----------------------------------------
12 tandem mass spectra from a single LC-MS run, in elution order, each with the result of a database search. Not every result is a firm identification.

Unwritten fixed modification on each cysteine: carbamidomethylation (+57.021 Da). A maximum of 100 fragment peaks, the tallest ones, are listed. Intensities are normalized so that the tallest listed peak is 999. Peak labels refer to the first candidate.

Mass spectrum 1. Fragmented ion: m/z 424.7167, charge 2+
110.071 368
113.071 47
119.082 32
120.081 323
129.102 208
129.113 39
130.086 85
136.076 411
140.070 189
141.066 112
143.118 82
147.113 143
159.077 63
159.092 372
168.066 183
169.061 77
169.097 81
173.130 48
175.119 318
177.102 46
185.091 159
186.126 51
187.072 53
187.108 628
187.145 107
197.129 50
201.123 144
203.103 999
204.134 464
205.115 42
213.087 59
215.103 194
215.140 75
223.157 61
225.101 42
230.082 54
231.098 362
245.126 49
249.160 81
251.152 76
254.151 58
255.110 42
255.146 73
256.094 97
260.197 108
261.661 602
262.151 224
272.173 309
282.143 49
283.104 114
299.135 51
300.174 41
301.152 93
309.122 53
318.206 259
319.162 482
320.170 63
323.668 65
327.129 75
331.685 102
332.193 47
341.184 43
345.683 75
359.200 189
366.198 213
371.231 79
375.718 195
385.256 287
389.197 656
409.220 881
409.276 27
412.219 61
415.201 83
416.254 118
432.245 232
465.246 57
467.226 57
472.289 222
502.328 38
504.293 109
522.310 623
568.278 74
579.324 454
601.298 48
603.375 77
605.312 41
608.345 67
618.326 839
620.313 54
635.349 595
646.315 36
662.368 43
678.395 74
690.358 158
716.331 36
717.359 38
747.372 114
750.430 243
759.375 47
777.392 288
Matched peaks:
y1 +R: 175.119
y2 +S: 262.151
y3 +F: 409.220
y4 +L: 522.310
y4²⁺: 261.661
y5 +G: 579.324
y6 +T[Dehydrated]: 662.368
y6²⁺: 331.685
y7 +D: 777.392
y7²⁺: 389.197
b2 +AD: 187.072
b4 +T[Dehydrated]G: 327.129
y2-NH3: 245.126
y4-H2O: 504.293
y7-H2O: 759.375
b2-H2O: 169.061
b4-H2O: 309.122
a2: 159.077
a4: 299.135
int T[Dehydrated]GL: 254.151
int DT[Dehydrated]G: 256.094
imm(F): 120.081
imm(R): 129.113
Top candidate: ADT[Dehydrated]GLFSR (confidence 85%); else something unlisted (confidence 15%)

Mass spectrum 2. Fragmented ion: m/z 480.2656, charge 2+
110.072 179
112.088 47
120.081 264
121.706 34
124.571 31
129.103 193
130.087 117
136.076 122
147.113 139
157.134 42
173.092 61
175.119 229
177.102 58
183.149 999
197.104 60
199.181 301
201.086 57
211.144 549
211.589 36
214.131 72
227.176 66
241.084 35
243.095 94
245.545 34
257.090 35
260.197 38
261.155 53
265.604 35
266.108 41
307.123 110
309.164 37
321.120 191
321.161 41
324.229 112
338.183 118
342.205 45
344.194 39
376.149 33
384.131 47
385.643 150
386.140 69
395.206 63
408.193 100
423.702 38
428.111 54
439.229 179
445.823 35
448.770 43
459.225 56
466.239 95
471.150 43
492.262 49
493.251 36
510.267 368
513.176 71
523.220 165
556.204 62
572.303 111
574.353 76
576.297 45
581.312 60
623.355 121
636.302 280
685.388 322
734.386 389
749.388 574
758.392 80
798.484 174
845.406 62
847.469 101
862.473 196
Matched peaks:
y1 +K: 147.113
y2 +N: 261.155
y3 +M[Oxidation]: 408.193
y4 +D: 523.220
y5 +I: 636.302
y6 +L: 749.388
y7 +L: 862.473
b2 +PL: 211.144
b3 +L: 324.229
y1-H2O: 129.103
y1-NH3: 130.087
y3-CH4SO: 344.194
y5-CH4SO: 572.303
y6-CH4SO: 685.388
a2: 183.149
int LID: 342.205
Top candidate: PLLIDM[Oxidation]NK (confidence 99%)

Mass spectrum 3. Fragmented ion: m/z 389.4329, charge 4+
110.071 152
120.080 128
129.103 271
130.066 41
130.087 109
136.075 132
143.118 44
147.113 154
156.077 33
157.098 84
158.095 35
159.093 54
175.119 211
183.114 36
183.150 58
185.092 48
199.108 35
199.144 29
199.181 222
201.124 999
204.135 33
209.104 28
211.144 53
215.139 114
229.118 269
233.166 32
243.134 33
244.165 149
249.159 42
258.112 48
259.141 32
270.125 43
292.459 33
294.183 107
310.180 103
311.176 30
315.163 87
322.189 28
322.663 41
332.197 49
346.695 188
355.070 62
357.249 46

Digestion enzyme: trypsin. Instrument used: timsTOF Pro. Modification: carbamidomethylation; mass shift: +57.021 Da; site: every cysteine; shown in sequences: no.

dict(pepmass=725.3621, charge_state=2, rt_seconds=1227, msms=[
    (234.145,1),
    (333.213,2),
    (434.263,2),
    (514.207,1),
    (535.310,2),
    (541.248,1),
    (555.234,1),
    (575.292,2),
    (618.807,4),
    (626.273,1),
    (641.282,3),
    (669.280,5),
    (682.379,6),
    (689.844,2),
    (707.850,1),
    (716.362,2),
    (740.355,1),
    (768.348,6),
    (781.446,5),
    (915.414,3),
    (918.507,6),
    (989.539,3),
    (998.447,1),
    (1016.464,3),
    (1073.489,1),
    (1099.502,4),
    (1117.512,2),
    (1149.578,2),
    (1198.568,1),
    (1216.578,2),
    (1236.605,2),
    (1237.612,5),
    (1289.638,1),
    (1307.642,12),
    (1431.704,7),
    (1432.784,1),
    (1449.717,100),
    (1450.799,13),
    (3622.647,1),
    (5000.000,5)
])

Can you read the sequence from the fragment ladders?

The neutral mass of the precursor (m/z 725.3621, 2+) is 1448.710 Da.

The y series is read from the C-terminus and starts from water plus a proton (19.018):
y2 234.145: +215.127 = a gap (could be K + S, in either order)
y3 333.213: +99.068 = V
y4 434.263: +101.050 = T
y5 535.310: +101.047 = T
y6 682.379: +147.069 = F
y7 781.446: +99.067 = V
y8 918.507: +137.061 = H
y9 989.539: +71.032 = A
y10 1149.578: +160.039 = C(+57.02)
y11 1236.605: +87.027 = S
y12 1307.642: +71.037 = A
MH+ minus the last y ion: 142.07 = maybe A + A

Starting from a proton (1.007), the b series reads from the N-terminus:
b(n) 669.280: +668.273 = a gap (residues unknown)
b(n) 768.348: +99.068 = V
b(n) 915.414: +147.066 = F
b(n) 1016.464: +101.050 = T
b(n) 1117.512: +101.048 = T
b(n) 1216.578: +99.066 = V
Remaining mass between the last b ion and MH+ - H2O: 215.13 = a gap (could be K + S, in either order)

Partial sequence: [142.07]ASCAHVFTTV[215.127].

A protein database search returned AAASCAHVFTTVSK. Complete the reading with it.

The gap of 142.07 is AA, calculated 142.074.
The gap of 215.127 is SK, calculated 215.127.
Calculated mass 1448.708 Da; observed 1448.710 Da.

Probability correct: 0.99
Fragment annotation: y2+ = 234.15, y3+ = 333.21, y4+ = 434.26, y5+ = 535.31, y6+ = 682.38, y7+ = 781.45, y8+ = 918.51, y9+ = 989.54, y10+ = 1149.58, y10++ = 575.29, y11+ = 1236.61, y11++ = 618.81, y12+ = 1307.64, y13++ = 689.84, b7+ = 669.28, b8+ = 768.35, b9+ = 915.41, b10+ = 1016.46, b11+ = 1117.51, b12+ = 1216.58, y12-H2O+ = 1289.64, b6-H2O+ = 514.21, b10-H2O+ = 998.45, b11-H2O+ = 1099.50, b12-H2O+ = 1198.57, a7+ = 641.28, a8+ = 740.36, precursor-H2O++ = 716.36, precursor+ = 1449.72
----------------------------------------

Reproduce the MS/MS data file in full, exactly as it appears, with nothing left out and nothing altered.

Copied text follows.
12 tandem mass spectra from a single LC-MS run, in elution order, each with the result of a database search. Not every result is a firm identification.

Unwritten fixed modification on each cysteine: carbamidomethylation (+57.021 Da). A maximum of 100 fragment peaks, the tallest ones, are listed. Intensities are normalized so that the tallest listed peak is 999. Peak labels refer to the first candidate.

Mass spectrum 1. Fragmented ion: m/z 424.7167, charge 2+
110.071 368
113.071 47
119.082 32
120.081 323
129.102 208
129.113 39
130.086 85
136.076 411
140.070 189
141.066 112
143.118 82
147.113 143
159.077 63
159.092 372
168.066 183
169.061 77
169.097 81
173.130 48
175.119 318
177.102 46
185.091 159
186.126 51
187.072 53
187.108 628
187.145 107
197.129 50
201.123 144
203.103 999
204.134 464
205.115 42
213.087 59
215.103 194
215.140 75
223.157 61
225.101 42
230.082 54
231.098 362
245.126 49
249.160 81
251.152 76
254.151 58
255.110 42
255.146 73
256.094 97
260.197 108
261.661 602
262.151 224
272.173 309
282.143 49
283.104 114
299.135 51
300.174 41
301.152 93
309.122 53
318.206 259
319.162 482
320.170 63
323.668 65
327.129 75
331.685 102
332.193 47
341.184 43
345.683 75
359.200 189
366.198 213
371.231 79
375.718 195
385.256 287
389.197 656
409.220 881
409.276 27
412.219 61
415.201 83
416.254 118
432.245 232
465.246 57
467.226 57
472.289 222
502.328 38
504.293 109
522.310 623
568.278 74
579.324 454
601.298 48
603.375 77
605.312 41
608.345 67
618.326 839
620.313 54
635.349 595
646.315 36
662.368 43
678.395 74
690.358 158
716.331 36
717.359 38
747.372 114
750.430 243
759.375 47
777.392 288
Matched peaks:
y1 +R: 175.119
y2 +S: 262.151
y3 +F: 409.220
y4 +L: 522.310
y4²⁺: 261.661
y5 +G: 579.324
y6 +T[Dehydrated]: 662.368
y6²⁺: 331.685
y7 +D: 777.392
y7²⁺: 389.197
b2 +AD: 187.072
b4 +T[Dehydrated]G: 327.129
y2-NH3: 245.126
y4-H2O: 504.293
y7-H2O: 759.375
b2-H2O: 169.061
b4-H2O: 309.122
a2: 159.077
a4: 299.135
int T[Dehydrated]GL: 254.151
int DT[Dehydrated]G: 256.094
imm(F): 120.081
imm(R): 129.113
Top candidate: ADT[Dehydrated]GLFSR (confidence 85%); else something unlisted (confidence 15%)

Mass spectrum 2. Fragmented ion: m/z 480.2656, charge 2+
110.072 179
112.088 47
120.081 264
121.706 34
124.571 31
129.103 193
130.087 117
136.076 122
147.113 139
157.134 42
173.092 61
175.119 229
177.102 58
183.149 999
197.104 60
199.181 301
201.086 57
211.144 549
211.589 36
214.131 72
227.176 66
241.084 35
243.095 94
245.545 34
257.090 35
260.197 38
261.155 53
265.604 35
266.108 41
307.123 110
309.164 37
321.120 191
321.161 41
324.229 112
338.183 118
342.205 45
344.194 39
376.149 33
384.131 47
385.643 150
386.140 69
395.206 63
408.193 100
423.702 38
428.111 54
439.229 179
445.823 35
448.770 43
459.225 56
466.239 95
471.150 43
492.262 49
493.251 36
510.267 368
513.176 71
523.220 165
556.204 62
572.303 111
574.353 76
576.297 45
581.312 60
623.355 121
636.302 280
685.388 322
734.386 389
749.388 574
758.392 80
798.484 174
845.406 62
847.469 101
862.473 196
Matched peaks:
y1 +K: 147.113
y2 +N: 261.155
y3 +M[Oxidation]: 408.193
y4 +D: 523.220
y5 +I: 636.302
y6 +L: 749.388
y7 +L: 862.473
b2 +PL: 211.144
b3 +L: 324.229
y1-H2O: 129.103
y1-NH3: 130.087
y3-CH4SO: 344.194
y5-CH4SO: 572.303
y6-CH4SO: 685.388
a2: 183.149
int LID: 342.205
Top candidate: PLLIDM[Oxidation]NK (confidence 99%)

Mass spectrum 3. Fragmented ion: m/z 389.4329, charge 4+
110.071 152
120.080 128
129.103 271
130.066 41
130.087 109
136.075 132
143.118 44
147.113 154
156.077 33
157.098 84
158.095 35
159.093 54
175.119 211
183.114 36
183.150 58
185.092 48
199.108 35
199.144 29
199.181 222
201.124 999
204.135 33
209.104 28
211.144 53
215.139 114
229.118 269
233.166 32
243.134 33
244.165 149
249.159 42
258.112 48
259.141 32
270.125 43
292.459 33
294.183 107
310.180 103
311.176 30
315.163 87
322.189 28
322.663 41
332.197 49
346.695 188
355.070 62
357.249 46

Digestion enzyme: trypsin. Instrument used: timsTOF Pro. Modification: carbamidomethylation; mass shift: +57.021 Da; site: every cysteine; shown in sequences: no.

dict(pepmass=725.3621, charge_state=2, rt_seconds=1227, msms=[
    (234.145,1),
    (333.213,2),
    (434.263,2),
    (514.207,1),
    (535.310,2),
    (541.248,1),
    (555.234,1),
    (575.292,2),
    (618.807,4),
    (626.273,1),
    (641.282,3),
    (669.280,5),
    (682.379,6),
    (689.844,2),
    (707.850,1),
    (716.362,2),
    (740.355,1),
    (768.348,6),
    (781.446,5),
    (915.414,3),
    (918.507,6),
    (989.539,3),
    (998.447,1),
    (1016.464,3),
    (1073.489,1),
    (1099.502,4),
    (1117.512,2),
    (1149.578,2),
    (1198.568,1),
    (1216.578,2),
    (1236.605,2),
    (1237.612,5),
    (1289.638,1),
    (1307.642,12),
    (1431.704,7),
    (1432.784,1),
    (1449.717,100),
    (1450.799,13),
    (3622.647,1),
    (5000.000,5)
])

Can you read the sequence from the fragment ladders?

The neutral mass of the precursor (m/z 725.3621, 2+) is 1448.710 Da.

The y series is read from the C-terminus and starts from water plus a proton (19.018):
y2 234.145: +215.127 = a gap (could be K + S, in either order)
y3 333.213: +99.068 = V
y4 434.263: +101.050 = T
y5 535.310: +101.047 = T
y6 682.379: +147.069 = F
y7 781.446: +99.067 = V
y8 918.507: +137.061 = H
y9 989.539: +71.032 = A
y10 1149.578: +160.039 = C(+57.02)
y11 1236.605: +87.027 = S
y12 1307.642: +71.037 = A
MH+ minus the last y ion: 142.07 = maybe A + A

Starting from a proton (1.007), the b series reads from the N-terminus:
b(n) 669.280: +668.273 = a gap (residues unknown)
b(n) 768.348: +99.068 = V
b(n) 915.414: +147.066 = F
b(n) 1016.464: +101.050 = T
b(n) 1117.512: +101.048 = T
b(n) 1216.578: +99.066 = V
Remaining mass between the last b ion and MH+ - H2O: 215.13 = a gap (could be K + S, in either order)

Partial sequence: [142.07]ASCAHVFTTV[215.127].

A protein database search returned AAASCAHVFTTVSK. Complete the reading with it.

The gap of 142.07 is AA, calculated 142.074.
The gap of 215.127 is SK, calculated 215.127.
Calculated mass 1448.708 Da; observed 1448.710 Da.

Probability correct: 0.99
Fragment annotation: y2+ = 234.15, y3+ = 333.21, y4+ = 434.26, y5+ = 535.31, y6+ = 682.38, y7+ = 781.45, y8+ = 918.51, y9+ = 989.54, y10+ = 1149.58, y10++ = 575.29, y11+ = 1236.61, y11++ = 618.81, y12+ = 1307.64, y13++ = 689.84, b7+ = 669.28, b8+ = 768.35, b9+ = 915.41, b10+ = 1016.46, b11+ = 1117.51, b12+ = 1216.58, y12-H2O+ = 1289.64, b6-H2O+ = 514.21, b10-H2O+ = 998.45, b11-H2O+ = 1099.50, b12-H2O+ = 1198.57, a7+ = 641.28, a8+ = 740.36, precursor-H2O++ = 716.36, precursor+ = 1449.72